Morning sickness linked to hCG hormone, psychological factors
Elevated levels of human chorionic gonadotropin (hCG) as well as a history of depression and increased depressive symptoms in the twelfth to fourteenth week of gestation contribute to a higher likelihood of having nausea and vomiting during pregnancy (NVP), a study has found.
Researchers obtained blood chemistry and psychological measures in 1,682 pregnant women enrolled in the Holistic Approach to Pregnancy and the first Postpartum Year (HAPPY) study between 12 and 14 weeks of gestation.
The Pregnancy-Unique Quantification of Emesis scale was used to assess the presence of NVP, while the Edinburgh Depression Scale facilitated evaluation of depressive symptoms. Multivariable logistic regression analyses were conducted to examine the role of hormones and psychological factors in NVP. Age, body mass index, education, parity, smoking status, unplanned pregnancy and history of depression were factored in as potential confounders.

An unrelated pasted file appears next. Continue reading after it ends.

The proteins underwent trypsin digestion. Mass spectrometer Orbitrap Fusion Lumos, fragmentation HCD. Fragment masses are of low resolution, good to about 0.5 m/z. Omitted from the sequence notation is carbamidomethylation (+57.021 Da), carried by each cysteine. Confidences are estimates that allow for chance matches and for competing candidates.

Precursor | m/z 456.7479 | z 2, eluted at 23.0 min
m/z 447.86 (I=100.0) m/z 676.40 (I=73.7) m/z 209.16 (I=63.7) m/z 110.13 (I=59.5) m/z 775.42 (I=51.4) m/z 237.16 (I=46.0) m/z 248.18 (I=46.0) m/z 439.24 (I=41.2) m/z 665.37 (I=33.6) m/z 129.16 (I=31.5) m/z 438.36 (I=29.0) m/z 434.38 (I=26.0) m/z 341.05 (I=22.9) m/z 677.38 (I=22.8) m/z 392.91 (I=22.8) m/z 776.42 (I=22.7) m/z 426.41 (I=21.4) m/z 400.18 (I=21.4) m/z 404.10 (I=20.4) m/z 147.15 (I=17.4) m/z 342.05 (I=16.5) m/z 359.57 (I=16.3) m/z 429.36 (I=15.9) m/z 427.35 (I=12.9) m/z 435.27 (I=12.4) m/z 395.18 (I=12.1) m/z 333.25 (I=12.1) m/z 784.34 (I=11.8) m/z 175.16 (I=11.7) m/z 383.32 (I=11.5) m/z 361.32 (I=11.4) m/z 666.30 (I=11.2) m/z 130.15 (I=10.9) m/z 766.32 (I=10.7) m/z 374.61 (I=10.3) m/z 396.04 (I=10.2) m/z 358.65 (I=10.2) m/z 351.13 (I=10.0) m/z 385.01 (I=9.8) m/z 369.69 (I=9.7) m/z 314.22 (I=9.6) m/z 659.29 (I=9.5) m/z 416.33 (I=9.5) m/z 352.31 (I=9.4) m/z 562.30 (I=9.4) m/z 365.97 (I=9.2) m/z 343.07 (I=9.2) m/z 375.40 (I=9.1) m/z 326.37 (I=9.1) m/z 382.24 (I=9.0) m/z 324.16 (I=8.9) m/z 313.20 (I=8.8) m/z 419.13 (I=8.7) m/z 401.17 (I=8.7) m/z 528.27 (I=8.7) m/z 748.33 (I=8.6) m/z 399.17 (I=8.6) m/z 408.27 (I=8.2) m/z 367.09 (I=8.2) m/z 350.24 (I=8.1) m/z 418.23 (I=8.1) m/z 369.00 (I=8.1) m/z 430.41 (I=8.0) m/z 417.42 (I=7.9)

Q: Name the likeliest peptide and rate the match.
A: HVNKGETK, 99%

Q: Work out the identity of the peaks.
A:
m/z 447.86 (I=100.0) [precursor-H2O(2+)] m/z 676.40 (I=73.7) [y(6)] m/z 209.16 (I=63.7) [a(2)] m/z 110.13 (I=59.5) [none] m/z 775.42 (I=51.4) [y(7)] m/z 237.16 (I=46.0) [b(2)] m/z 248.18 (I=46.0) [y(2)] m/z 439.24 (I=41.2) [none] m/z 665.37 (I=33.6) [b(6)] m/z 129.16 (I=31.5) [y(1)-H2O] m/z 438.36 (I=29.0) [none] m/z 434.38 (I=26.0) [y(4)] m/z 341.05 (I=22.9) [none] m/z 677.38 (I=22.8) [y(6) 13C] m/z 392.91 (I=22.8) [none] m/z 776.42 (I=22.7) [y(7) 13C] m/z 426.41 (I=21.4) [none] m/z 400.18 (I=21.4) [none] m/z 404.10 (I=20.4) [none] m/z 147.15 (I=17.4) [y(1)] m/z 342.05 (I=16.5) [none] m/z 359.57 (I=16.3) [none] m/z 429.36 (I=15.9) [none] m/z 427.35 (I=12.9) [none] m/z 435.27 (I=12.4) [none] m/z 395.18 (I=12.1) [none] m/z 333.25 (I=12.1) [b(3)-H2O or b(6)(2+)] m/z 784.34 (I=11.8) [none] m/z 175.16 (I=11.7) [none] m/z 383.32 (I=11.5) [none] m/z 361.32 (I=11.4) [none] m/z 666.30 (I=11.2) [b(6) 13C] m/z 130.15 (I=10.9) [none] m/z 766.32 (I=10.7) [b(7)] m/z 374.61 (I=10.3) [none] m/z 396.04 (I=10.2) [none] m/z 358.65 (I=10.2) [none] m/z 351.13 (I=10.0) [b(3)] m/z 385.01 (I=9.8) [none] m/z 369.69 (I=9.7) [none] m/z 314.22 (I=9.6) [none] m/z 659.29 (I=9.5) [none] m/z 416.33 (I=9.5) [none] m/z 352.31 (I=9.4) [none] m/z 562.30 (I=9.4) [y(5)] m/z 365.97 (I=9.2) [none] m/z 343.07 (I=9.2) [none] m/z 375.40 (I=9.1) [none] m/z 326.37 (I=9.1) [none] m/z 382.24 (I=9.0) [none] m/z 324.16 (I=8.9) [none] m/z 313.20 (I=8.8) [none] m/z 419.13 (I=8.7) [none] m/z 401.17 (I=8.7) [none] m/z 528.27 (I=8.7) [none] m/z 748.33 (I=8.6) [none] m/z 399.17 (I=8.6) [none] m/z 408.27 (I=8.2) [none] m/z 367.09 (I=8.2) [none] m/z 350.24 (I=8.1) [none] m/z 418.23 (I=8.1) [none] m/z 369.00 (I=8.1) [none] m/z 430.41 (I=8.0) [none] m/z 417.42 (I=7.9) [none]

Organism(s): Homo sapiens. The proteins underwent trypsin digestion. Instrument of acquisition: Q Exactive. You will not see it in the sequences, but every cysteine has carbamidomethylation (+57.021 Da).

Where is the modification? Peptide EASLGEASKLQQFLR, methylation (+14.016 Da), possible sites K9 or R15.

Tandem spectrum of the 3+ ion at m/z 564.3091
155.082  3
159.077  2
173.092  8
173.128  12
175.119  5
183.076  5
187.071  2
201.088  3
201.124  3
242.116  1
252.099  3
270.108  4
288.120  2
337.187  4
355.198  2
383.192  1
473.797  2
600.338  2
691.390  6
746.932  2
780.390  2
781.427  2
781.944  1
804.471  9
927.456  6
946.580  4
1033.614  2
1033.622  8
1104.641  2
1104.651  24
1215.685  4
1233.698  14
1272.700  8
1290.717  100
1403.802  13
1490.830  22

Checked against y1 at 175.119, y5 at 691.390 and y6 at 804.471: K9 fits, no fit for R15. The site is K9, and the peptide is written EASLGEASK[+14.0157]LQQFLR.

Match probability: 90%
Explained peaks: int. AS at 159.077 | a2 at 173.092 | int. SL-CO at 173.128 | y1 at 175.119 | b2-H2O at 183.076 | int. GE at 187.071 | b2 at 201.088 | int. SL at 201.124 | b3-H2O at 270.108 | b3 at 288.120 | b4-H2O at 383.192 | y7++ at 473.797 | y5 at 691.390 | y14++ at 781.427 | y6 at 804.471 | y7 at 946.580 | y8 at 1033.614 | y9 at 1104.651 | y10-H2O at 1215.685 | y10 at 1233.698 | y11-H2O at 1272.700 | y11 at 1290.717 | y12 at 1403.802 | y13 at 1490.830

A total of 318 (18.9 percent) women exhibited elevated levels of NVP. NVP had a positive, independent association with hCG concentration (odds ratio [OR], 1.47, 95 percent confidence interval [CI], 1.11–1.95), depressive symptoms in the first trimester (OR, 1.67, 95 percent CI, 1.15–2.43) and a history of depression (OR, 1.53, 95 percent CI, 1.11–2.11).
High NVP was also associated with multiparity (OR, 1.47, 95 percent CI, 1.12–1.92) and younger age (OR, 0.91, 95 percent CI, 0.87–0.94) but not with (sub)clinical hyperthyroidism.
The present data support the theory of a cognitive component in NVP and underscore a need for a multidisciplinary approach, according to the researchers. Screening for depressive symptoms in women experiencing morning sickness and subsequent referral for psychological interventions may help reduce NVP symptoms and minimize its effect on quality of life, functioning and healthcare costs.